A leading union has taken aim at the owners of CS Wind after the company collapsed into administration on Wednesday.
Unite has accused the South Korean owners of running the factory, the only UK facility manufacturing wind turbine towers, “into the ground”.
It was announced yesterday that administrators had been appointed to the Argyll-based firm, with CS Wind’s directors citing no prospect of a market recovery.
The company was unable to secure new contracts and all staff have now either left or been made redundant by the company.
Michelle Elliot, a partner with FRP Advisory and one of the administrators, said: “CS Wind (UK) and its predecessor businesses have a long tradition of designing, manufacturing and supplying high quality wind tower solutions to clients across the UK and Europe.
“The wind tower industry has hence had a significant presence in Argyll for many years, but market conditions have unfortunately resulted in the business being unsustainable and with no immediate prospect of recovery.”
Machrihanish-based CS Wind was purchased by a South Korean company in April 2016.
But the company, which employed approximately 130 people, has been “effectively mothballed” since November 2019, Unite said.
According to the union, Highlands and Islands Enterprise had also “taken out an injunction” against the company – which had “benefitted from enterprise grants totalling £3 million” – after it “blocked the removal of equipment over fears of asset stripping”.
Green revolution a ‘myth’?
CS Wind’s demise will do nothing to quell the fears of those that feel workers in the UK are missing out on the benefits of the energy transition.
It comes less than a year after Burntisland Fabrications (BiFab) met the same fate after a deal to manufacture jackets for a wind turbine off the coast of Scotland collapsed.
In addition to criticising the owners, Unite has hit out at the Scottish and UK Governments over the “minimal” domestic manufacturing work that has been generated by the “billions of pounds” being invested into renewables.
Pat Rafferty, Unite Scottish Secretary, said: “Unite has repeatedly warned of the disgraceful situation developing at the hands of the South Korean owners who have a track record for taking millions in public funds only to run a factory into the ground.
“The Scottish Government has sat back and watched from the sideline offering absolutely nothing. It’s high time they accept that on their watch, for over a decade now, there has been minimal green and low-carbon manufacturing jobs directly created in Scotland.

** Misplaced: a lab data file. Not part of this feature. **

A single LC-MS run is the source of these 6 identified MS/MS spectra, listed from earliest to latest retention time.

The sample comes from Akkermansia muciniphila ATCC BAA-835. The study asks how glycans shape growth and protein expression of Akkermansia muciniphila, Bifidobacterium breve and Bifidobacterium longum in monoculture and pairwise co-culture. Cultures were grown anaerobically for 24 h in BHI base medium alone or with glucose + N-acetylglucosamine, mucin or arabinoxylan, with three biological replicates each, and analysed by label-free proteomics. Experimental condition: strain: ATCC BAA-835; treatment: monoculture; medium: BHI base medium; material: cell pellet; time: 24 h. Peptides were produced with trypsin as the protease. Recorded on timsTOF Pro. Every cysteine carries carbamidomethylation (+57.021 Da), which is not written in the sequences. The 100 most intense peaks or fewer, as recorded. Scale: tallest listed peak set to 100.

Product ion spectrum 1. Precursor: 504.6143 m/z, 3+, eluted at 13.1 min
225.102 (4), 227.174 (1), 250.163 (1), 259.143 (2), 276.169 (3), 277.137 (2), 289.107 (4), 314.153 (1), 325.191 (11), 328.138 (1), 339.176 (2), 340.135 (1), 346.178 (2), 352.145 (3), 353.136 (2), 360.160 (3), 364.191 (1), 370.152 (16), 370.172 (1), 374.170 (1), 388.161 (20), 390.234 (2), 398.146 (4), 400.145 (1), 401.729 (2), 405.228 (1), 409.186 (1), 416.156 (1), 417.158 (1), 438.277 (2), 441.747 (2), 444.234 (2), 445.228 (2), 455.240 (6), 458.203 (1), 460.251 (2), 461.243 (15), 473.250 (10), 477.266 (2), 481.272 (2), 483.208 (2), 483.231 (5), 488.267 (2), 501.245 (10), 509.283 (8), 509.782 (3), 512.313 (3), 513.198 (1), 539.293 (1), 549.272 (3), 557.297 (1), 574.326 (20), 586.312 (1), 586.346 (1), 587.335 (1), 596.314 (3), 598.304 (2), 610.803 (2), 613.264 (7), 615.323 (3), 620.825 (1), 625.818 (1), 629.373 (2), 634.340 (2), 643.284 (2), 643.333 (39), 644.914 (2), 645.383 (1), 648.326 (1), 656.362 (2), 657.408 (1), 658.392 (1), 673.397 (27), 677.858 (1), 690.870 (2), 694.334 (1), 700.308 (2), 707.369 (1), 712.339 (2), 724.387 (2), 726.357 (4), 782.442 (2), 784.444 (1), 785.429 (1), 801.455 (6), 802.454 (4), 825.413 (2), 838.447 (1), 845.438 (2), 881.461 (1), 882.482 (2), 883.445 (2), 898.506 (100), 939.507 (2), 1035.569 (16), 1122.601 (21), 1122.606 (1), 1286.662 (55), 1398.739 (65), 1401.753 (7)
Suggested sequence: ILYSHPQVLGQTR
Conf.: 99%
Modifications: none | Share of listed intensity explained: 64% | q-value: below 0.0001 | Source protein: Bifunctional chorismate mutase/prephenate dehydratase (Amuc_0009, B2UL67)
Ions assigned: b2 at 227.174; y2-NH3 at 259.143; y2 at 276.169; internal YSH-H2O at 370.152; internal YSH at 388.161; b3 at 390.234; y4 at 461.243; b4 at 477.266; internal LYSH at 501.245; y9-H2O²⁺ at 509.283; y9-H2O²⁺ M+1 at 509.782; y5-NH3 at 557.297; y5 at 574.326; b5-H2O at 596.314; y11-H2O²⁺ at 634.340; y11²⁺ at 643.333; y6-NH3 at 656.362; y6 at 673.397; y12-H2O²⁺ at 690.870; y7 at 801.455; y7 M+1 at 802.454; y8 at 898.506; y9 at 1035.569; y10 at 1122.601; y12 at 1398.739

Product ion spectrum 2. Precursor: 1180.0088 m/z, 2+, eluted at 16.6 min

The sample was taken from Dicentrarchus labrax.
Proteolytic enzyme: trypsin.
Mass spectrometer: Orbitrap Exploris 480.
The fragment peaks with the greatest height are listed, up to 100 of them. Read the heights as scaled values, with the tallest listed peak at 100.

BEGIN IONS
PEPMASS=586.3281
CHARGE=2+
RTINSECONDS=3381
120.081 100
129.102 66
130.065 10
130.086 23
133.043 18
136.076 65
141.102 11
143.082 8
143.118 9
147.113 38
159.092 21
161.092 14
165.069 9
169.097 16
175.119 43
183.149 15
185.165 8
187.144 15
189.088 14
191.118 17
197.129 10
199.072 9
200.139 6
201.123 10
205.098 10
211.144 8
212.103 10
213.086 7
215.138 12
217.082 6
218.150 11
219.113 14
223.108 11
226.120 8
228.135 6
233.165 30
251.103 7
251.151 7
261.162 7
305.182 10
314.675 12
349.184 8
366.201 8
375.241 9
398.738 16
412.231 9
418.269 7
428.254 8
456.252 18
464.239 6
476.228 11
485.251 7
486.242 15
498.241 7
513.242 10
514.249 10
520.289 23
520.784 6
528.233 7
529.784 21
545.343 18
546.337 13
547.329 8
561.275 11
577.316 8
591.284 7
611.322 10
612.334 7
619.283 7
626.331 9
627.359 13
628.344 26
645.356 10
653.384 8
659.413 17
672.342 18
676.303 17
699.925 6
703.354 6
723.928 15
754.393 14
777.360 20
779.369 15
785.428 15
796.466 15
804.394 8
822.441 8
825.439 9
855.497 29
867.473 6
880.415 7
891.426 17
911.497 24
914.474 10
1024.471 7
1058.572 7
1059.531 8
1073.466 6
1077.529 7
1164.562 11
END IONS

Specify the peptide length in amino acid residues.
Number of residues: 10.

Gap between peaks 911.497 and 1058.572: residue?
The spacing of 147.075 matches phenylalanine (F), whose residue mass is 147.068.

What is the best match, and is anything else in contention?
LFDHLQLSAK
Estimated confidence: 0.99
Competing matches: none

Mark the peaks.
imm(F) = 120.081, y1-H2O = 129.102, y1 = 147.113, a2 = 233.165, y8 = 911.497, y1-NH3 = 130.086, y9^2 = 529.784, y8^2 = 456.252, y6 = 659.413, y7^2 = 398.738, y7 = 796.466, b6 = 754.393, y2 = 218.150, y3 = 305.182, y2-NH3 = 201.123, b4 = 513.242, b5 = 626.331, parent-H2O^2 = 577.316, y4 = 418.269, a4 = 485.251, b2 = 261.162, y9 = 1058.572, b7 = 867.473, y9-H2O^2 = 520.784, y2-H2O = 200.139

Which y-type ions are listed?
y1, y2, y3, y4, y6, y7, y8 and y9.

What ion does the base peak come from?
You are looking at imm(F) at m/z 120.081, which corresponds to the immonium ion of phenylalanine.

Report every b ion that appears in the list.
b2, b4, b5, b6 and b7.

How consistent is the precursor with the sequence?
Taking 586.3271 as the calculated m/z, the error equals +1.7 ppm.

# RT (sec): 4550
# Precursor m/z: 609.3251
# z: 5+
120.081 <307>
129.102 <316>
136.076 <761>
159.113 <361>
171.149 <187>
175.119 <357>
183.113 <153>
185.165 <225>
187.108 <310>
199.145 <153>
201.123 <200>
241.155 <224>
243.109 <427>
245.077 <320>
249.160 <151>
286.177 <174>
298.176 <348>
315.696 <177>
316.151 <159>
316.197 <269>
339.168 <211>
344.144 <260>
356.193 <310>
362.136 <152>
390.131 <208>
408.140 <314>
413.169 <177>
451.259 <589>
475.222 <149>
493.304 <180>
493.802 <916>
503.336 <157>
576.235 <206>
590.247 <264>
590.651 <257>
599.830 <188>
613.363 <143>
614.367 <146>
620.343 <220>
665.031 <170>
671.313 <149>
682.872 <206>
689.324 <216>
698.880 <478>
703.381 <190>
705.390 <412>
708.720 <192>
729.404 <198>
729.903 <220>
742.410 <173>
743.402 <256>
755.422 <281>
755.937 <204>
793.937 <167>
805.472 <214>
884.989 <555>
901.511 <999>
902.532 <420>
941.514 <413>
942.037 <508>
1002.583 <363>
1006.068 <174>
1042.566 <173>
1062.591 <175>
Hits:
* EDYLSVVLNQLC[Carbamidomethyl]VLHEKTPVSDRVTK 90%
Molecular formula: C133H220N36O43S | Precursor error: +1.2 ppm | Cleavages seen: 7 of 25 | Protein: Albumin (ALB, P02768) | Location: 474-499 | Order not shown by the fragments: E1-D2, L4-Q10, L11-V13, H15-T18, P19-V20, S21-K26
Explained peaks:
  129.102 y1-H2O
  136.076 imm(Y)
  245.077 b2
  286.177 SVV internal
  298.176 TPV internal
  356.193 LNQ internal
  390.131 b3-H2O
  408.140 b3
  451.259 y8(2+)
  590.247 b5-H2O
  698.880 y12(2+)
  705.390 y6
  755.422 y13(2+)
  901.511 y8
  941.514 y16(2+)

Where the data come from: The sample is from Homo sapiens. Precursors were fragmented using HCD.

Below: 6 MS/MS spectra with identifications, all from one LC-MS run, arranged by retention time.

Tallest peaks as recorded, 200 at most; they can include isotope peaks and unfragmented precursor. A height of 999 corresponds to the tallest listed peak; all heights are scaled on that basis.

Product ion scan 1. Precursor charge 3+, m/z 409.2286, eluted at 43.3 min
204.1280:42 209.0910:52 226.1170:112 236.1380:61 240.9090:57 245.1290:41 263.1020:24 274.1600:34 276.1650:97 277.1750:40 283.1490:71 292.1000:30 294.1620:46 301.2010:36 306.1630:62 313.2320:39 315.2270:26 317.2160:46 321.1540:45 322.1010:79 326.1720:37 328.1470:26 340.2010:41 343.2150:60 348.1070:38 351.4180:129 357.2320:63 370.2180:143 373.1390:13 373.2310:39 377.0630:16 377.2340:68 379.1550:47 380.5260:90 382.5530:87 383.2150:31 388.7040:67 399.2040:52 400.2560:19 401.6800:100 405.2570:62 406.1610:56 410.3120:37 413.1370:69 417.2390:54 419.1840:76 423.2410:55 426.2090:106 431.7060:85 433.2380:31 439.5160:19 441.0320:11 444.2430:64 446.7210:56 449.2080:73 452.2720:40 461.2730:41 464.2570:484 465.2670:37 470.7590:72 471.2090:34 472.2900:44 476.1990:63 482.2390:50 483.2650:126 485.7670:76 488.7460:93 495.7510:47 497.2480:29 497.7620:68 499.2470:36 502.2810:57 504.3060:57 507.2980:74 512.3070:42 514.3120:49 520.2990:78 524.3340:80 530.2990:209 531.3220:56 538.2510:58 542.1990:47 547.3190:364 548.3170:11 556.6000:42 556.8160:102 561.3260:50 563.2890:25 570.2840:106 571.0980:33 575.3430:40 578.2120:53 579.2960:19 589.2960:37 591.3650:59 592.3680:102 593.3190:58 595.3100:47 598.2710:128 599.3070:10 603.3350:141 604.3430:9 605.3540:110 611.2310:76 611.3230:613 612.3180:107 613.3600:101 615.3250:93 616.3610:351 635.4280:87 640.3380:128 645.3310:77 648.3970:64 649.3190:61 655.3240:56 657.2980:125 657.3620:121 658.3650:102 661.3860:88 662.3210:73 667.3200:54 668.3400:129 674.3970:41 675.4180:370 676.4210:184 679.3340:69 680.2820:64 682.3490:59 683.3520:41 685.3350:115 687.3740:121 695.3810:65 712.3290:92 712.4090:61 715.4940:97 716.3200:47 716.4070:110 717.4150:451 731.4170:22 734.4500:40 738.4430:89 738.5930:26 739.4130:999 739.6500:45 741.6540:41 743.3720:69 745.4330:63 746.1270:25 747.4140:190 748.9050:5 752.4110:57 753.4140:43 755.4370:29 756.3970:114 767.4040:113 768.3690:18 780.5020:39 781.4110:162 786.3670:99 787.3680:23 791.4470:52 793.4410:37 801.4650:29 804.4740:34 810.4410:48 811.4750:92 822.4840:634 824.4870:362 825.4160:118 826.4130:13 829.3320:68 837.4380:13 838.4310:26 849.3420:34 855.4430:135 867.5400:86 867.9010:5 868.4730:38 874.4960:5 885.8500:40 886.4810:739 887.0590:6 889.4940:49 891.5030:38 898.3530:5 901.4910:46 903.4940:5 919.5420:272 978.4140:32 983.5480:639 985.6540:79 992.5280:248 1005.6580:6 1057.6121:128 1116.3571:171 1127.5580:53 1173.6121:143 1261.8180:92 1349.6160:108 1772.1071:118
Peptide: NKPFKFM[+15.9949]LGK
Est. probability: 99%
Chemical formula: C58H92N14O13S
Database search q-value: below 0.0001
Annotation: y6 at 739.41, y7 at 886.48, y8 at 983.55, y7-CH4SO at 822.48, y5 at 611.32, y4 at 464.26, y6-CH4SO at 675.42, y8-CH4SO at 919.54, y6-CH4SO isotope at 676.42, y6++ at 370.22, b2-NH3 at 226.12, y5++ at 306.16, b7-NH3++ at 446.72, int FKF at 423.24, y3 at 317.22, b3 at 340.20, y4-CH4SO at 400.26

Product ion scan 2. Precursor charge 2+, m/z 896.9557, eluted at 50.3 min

“There is no jobs revolution – it’s a myth. The Scottish Government’s projection of nearly 50,000 jobs by 2020 comes crashing against the stark reality that for both the onshore and offshore wind sectors only 3,300 jobs were estimated to have been created by 2019. It’s a pathetic return on the billions of pounds being poured into and around Scotland’s shores. It’s a national scandal.”
The Scottish Government expressed its frustration that the site had lain idle for “some considerable time”, despite “commitments made” by CS Wind when it took over the facility.
A Holyrood spokeswoman said: “To help tackle the climate crisis and support our just transition to net zero, the Scottish Government is investing in green skills and attracting new green job opportunities, including the establishment of the Green Jobs Workforce Academy.
“In November, Glasgow will host COP26 and Scotland can be proud that our climate change ambitions, backed by investment in creating a highly skilled green workforce, will be showcased on an international stage.
“The manufacturing facility at Machrihanish is a major asset to the Kintyre area and one that should be fully active and providing valuable local employment. Sadly it has been idle for some considerable time now, in spite of commitments made by CS Wind when they took over the lease. As owners of the site Highlands & Islands Enterprise are a listed creditor of CS Wind in the administration process and they will work closely with the administrators.”